Large swarms of Asian Giant “Murder Hornets” have been sighted in different parts of The United States, Pacific Northwest is one of the few. This unanticipated infestation of the oversized Hornets has caused a sense of agitation among the masses amidst the Coronavirus outbreak.
The Twitter army have flooded their feeds with a new nickname for our “giant” guest and since then “Murder Hornet” has been among the trending searches in Google. Chris Looney, an entomologist of the Washington State Department of Agriculture also informed the concerned officials that they were after the Asian Giant Hornet after two confirmed sightings of the “murder hornet”.
He further stated that the threat posed to an average individual, from Murder Hornets is low to none. However, the danger that the predator poses to the bee population is one of the major concerns that is coming up right now.
Looney said,” The hornets are probably not going to murder someone…. don’t panic.”
This statement coming from an entomologist is a major relief for those who ponder too much about what threat the Murder Hornets pose to citizens of the United States. He further added that if someone was unlucky enough to run into one, he simply advised them to: “Just run away.”
The entomologist also pointed out the most common symptoms of the Giant Asian Hornet bite which includes: liver damage, kidney failure, blood clots, respiratory failure and even localized necrosis.
The most immediate question of fear among the masses is, ‘ What if the vicious insect establishes itself in the United States?”
A professional beekeeper Ted McFall described an incident when he pulled up his truck to check on a group of beehives somewhere near Custer, Washington. As he was sitting inside his truck to examine the beehives, he couldn’t find the bees buzzing around the hive but as he looked closely through his truck’s window, he noticed “thousands and thousands of bees with their heads torn from their bodies and no sign of a culprit.” “I couldn’t wrap my head around what could have done that,” Ted exclaimed.
Ted McFall was still pondering over the various possibilities of the main culprit behind the ruthless massacre of the bee population and wasn’t fully sure whether the Asian Giant Murder Hornets were primarily responsible for the mass killings of the beehive. But, soon after this incident, two of the same “predators” were spotted in the Washington State, North of Mr. McFall’s residence and the scientists of The Washington State Department of Agriculture waited no more.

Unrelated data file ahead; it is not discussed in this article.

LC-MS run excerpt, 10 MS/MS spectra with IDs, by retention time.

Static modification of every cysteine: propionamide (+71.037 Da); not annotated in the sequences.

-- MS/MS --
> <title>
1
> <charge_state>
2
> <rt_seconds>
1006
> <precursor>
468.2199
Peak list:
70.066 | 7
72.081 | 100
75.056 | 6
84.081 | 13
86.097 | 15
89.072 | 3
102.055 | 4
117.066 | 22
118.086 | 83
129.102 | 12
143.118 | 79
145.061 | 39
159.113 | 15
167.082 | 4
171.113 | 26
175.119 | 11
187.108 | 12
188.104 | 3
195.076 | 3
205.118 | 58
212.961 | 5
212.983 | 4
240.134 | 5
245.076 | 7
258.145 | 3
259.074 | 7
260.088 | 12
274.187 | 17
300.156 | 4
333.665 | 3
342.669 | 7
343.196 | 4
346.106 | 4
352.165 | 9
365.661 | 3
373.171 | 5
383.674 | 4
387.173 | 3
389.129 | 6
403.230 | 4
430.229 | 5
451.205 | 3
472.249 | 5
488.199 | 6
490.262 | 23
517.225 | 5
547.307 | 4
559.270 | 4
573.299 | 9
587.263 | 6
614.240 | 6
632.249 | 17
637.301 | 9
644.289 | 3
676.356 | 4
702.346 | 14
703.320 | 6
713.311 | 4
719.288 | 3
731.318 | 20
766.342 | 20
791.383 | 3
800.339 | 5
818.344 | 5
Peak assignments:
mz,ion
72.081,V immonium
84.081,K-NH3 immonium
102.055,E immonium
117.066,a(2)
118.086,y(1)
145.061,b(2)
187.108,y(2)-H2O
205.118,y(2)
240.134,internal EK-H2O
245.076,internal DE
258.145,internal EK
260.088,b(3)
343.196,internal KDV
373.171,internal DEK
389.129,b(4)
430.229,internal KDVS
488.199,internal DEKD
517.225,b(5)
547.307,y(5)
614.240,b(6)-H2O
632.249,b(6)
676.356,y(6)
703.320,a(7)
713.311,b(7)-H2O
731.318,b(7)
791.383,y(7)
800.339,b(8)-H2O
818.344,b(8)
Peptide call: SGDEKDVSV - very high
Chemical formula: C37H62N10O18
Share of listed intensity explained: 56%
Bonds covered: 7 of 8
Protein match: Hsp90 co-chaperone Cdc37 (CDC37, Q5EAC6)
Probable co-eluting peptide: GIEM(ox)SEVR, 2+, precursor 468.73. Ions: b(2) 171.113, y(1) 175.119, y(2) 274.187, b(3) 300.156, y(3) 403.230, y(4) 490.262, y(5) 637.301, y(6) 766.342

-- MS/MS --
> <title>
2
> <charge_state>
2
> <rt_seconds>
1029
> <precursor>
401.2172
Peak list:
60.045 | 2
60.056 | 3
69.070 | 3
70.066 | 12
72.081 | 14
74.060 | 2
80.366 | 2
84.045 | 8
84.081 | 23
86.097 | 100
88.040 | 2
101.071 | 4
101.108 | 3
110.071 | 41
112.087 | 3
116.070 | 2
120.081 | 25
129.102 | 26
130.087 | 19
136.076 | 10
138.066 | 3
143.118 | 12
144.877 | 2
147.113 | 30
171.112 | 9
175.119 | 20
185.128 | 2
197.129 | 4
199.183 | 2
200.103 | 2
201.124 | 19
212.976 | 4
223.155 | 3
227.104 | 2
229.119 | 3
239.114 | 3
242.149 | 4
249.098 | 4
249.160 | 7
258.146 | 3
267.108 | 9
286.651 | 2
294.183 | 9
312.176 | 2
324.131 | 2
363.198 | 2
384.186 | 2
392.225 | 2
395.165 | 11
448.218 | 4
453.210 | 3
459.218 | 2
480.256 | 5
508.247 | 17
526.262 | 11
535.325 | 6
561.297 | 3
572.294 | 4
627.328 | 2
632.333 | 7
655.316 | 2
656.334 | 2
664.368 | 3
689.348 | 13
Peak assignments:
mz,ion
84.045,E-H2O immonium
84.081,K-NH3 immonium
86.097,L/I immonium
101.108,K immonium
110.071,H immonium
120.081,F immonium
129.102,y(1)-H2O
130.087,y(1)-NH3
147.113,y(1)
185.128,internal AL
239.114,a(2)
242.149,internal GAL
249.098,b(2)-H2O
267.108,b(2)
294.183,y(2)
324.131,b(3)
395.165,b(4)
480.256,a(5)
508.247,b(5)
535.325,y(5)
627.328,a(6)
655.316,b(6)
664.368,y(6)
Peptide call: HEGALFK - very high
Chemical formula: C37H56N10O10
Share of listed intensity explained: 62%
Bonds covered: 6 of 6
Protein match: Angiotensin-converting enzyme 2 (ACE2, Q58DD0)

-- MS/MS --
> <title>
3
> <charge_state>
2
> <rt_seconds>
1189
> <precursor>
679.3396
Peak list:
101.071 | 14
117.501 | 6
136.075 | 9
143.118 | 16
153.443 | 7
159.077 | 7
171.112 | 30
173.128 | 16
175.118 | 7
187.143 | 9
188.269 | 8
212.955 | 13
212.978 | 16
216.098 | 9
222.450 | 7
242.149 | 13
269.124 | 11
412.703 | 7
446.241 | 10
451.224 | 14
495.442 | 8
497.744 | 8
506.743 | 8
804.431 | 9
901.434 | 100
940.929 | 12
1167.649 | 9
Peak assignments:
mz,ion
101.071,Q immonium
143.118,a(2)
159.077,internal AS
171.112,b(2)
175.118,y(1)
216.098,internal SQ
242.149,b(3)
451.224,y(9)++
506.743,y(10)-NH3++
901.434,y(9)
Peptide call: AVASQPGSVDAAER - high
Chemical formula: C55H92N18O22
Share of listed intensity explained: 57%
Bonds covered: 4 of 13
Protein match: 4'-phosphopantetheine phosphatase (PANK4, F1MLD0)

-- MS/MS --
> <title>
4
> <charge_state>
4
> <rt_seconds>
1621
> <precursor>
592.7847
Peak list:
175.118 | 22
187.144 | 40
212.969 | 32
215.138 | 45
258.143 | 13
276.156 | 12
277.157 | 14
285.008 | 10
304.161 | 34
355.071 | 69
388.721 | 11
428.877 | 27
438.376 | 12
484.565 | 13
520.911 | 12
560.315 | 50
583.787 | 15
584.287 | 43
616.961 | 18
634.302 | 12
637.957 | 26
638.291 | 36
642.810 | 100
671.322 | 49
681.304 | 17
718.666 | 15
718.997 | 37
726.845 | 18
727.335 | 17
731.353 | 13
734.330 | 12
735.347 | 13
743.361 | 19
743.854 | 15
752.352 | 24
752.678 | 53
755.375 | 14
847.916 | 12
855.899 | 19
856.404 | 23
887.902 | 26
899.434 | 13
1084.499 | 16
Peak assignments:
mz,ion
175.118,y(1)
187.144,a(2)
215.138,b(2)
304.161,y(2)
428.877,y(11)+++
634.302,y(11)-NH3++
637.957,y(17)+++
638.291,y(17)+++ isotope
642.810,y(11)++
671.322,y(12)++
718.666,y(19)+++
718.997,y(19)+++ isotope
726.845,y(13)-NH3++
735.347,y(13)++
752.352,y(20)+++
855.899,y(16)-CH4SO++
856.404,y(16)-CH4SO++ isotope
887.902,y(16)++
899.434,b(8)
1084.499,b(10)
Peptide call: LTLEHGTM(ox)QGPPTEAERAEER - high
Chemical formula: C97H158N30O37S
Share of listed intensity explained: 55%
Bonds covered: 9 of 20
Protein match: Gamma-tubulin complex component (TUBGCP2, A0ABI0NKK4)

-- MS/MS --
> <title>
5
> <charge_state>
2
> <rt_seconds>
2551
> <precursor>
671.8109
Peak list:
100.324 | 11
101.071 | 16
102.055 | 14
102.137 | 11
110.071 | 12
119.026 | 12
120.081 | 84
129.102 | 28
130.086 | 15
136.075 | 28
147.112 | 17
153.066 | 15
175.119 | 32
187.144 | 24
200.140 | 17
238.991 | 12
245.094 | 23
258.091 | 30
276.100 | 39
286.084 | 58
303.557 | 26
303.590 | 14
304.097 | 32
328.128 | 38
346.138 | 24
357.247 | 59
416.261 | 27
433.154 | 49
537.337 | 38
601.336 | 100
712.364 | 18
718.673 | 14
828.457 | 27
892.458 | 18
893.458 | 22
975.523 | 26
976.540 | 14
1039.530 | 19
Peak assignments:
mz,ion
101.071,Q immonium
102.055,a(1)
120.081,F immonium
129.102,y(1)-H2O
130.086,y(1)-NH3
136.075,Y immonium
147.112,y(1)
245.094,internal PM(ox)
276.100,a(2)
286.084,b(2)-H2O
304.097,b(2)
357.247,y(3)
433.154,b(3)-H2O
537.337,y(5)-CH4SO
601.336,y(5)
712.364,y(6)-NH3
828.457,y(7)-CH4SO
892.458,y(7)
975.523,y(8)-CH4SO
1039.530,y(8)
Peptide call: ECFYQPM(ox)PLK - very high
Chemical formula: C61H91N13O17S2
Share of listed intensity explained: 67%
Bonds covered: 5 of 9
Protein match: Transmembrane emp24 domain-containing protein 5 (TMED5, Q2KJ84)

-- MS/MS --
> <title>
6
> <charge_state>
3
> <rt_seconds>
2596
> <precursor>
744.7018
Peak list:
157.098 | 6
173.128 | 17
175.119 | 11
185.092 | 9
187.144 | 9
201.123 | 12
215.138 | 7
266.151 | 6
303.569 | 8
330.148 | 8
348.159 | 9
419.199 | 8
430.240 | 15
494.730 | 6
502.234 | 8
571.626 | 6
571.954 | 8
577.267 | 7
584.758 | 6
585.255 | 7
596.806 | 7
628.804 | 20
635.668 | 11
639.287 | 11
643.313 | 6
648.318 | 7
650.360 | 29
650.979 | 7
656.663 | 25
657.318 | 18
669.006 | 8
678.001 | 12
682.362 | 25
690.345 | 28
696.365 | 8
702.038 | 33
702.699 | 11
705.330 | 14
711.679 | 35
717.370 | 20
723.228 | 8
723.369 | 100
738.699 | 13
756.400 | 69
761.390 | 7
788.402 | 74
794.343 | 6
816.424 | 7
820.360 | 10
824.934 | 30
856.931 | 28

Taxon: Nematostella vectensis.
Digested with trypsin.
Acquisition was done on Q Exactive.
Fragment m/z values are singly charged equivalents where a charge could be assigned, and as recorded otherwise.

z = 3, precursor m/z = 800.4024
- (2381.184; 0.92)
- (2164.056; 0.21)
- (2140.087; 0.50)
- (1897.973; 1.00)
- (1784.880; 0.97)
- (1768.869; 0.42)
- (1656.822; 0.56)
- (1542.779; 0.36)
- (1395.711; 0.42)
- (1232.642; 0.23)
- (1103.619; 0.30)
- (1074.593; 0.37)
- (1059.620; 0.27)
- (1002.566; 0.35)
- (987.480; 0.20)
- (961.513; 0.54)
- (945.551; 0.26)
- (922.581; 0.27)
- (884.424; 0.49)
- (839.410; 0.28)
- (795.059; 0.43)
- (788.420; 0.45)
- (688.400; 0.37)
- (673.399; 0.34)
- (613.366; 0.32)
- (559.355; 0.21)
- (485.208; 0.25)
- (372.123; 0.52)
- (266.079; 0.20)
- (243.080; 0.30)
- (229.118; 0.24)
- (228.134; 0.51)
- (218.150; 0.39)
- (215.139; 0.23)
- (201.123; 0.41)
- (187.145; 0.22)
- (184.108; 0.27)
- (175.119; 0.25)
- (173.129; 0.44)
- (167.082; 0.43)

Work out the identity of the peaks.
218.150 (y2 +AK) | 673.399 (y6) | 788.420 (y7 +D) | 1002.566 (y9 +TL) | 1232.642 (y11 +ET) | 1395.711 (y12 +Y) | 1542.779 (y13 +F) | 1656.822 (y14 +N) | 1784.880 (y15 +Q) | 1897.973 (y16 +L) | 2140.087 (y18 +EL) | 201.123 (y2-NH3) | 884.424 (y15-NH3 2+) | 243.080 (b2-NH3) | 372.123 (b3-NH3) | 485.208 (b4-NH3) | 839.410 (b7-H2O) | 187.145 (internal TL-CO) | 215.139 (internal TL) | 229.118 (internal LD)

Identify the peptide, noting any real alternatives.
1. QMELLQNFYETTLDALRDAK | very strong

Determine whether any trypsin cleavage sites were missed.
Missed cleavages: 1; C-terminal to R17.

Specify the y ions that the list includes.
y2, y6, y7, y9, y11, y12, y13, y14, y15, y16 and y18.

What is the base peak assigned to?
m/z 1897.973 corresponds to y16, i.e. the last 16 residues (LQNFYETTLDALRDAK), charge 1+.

They rushed out to the site and launched a full-scale search of the Asian Giant Murder Hornets. They fear that sometime in the not so distant future, the invaders might “completely decimate the entire bee population” of many different parts of the United States and their presence will be so deep that their complete eradication will only be a dream.
The Entomologist of the Washington State Department of Agriculture, Chris Looney also said,” This is our window to keep it from establishing. If we can’t do it in the next couple of years, it probably can’t be done.”
Giant Asian “Murder Hornets” Have A Mean Bite
YouTuber Coyote Peterson also released a video of him getting brutally stung by one of the Asian Giant Murder Hornets. The professional also meticulously described the appearance of the Murder Hornet predator. He said, “Beyond its size, the hornet has a distinctive look, with a cartoonishly fierce face, featuring teardrop eyes like Spider-man, orange and black stripes that extend down its body like a tiger, and broad, wispy wings like a small dragonfly.”
Giant Asian Murder Hornets are definitely a nightmare for the local common bees of the United States but there are no reports yet on whether these predators pose a threat to us humans. Hilariously enough, The Verge called it “2020 B-Plot you probably didn’t see coming.” So those of you who are worried about these Murder Hornets and are having sleepless nights, you are safe. There are other meaner things to worry about.